THE VERDICT: 9/10

***

About the Author

Born in South Africa and raised in England, Dean studied for a bachelor’s degree in English at the University of Chichester. For the second year of this endeavour, he took part in a one-year student exchange programme at Thompson Rivers University in British Columbia, Canada. Dean later obtained a PGCE in Primary Education. He is currently based in London and working for a children’s charity.
Beyond the workplace, Dean enjoys reading, going to the cinema and spending time with friends whenever possible. In addition to Canada and South Africa, countries that he has visited include the United States, Malaysia and much of Europe.

President Trump: Reflections on the US Elections (Part 3)

I can’t bring myself to watch her concession speech. Not yet. I’m not in denial, exactly; I’ve already moved through several stages of shock and anger and grief and I can say that I’m now in determined fighter mode. But that doesn’t change the fact that this was an outcome I hoped so fervently against. While I’m resigned to him being around for the next four years – please let it be only four – her steely grace and dignity in the face of this humiliating and incredulous defeat is more than I can currently bear. When I’m ready, I will watch her and I will read the full transcript of her speech, because she inspires me and because she deserves my (and our) fullest attention, today as every day. I’ve seen the headlines; I know she bowed out with a message that was so presidential, so thoughtful, so strong, that it will make me cry. I can’t bear to see her face. In her face live all the hopes she had and we had and the reminder of everything we could have had, now lost.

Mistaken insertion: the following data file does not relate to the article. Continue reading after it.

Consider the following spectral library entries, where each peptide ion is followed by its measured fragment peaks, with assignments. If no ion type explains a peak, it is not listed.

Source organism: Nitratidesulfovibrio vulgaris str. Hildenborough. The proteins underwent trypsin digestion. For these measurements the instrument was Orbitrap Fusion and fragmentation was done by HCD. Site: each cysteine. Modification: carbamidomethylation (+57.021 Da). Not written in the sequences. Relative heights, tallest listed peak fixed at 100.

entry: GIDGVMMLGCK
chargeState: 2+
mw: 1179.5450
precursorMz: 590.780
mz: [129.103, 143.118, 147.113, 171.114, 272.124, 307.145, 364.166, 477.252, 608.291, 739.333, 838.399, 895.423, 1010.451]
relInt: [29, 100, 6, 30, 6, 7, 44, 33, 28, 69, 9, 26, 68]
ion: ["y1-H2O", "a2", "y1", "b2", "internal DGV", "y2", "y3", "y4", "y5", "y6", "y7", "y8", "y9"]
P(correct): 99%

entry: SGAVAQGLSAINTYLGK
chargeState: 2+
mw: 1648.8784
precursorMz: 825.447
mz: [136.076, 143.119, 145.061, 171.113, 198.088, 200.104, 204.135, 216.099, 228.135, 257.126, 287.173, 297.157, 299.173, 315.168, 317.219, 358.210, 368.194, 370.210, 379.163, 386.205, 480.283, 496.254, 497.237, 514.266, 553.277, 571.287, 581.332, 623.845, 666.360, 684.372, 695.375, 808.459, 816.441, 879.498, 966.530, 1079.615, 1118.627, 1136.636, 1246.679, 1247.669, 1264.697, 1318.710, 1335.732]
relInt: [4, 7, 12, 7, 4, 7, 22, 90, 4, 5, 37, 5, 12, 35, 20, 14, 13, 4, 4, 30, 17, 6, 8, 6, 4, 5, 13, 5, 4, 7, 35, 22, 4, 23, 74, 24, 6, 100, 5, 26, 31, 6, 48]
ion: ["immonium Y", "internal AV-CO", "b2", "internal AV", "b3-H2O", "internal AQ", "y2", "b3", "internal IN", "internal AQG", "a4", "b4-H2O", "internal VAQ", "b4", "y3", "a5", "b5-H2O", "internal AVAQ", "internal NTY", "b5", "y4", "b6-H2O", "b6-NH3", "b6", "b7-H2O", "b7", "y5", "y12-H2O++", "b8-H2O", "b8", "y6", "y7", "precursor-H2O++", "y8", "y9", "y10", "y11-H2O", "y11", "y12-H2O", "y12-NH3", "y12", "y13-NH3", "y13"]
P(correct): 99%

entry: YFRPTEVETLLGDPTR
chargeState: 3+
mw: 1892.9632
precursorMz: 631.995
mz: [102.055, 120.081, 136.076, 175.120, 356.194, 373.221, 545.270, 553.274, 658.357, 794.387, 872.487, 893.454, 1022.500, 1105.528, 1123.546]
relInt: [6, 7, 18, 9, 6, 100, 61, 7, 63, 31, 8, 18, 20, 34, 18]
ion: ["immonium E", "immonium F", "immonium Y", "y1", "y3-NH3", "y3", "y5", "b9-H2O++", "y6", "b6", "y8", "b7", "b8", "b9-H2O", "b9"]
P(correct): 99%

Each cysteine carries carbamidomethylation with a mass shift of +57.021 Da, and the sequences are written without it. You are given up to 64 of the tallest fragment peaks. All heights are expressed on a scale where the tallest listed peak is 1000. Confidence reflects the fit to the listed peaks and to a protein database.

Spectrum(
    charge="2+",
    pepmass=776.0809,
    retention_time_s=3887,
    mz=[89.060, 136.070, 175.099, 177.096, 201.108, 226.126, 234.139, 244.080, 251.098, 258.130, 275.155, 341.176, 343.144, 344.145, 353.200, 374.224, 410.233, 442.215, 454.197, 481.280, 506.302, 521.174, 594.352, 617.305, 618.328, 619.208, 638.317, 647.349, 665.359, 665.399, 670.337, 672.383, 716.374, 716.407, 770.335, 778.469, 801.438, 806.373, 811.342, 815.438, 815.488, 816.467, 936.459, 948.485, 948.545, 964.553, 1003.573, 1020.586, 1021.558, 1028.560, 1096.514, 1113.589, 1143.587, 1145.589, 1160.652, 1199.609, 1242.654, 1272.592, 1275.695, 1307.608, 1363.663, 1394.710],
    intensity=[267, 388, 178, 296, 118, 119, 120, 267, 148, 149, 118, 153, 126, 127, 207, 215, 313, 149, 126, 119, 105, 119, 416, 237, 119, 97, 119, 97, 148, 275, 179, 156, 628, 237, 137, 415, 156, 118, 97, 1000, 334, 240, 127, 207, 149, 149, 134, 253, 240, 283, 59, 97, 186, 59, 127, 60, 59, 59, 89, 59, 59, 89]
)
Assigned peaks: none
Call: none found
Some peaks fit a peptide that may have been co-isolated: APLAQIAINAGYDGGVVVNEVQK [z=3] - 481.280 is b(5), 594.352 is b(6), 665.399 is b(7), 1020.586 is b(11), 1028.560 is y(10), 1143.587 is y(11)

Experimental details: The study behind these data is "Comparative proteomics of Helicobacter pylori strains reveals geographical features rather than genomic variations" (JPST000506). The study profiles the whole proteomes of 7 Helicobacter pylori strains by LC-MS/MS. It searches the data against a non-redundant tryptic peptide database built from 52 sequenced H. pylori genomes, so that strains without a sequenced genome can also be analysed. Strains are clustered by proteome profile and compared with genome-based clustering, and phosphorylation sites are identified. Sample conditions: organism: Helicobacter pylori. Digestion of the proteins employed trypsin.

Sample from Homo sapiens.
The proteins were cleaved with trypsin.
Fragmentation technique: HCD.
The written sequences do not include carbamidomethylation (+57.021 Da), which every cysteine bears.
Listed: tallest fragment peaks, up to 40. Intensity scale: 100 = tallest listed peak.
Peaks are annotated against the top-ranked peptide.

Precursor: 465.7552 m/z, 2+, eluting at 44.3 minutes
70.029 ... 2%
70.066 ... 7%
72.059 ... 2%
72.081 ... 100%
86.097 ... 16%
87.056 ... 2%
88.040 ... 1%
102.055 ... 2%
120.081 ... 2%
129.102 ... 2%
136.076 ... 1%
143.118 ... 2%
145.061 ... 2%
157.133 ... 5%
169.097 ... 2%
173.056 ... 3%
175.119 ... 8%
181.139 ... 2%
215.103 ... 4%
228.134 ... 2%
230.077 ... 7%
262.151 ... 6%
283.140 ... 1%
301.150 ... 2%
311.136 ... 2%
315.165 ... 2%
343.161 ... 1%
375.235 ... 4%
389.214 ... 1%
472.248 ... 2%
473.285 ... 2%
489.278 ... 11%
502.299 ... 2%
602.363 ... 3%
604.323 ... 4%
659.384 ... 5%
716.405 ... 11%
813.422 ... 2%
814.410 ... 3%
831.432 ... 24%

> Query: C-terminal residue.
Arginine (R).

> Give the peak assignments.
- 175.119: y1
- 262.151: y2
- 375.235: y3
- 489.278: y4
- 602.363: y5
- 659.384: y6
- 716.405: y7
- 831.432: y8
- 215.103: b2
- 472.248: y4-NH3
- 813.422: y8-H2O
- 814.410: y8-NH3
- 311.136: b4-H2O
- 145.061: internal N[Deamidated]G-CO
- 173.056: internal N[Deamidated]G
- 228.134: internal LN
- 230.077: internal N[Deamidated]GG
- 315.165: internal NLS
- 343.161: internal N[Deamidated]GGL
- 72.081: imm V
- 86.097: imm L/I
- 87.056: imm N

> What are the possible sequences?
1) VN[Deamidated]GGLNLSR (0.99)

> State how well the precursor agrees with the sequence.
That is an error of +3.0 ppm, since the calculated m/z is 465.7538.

I wasn’t one of those cheerful millennials who thought we had this in the bag. I had a premonition, the night before Election Day, that something would transpire at the midnight hour and that we would be facing four years under the leadership of a brutish, bigoted, proudly uneducated man. I went to a yoga class and, halfway through, I tensed up even more. I left that class with a new knot in my back. Afterward, I told my boyfriend how overwhelmed I was feeling. There has been so much venom directed toward people like me during this campaign, I said. People of color. Women. Immigrants. People already marginalized, already fearful of their futures. I don’t know how we can navigate through the stain that this venom leaves behind, I said, even if she wins. I don’t feel safe anymore, I said. I said that, the night before – and he said ‘Don’t worry sweetheart, 24 hours from now, we’ll be rejoicing at this country having elected our first woman president. The most qualified candidate, the most outstanding woman, to have ever run for this office. It will be a great, great day. You’ll see.’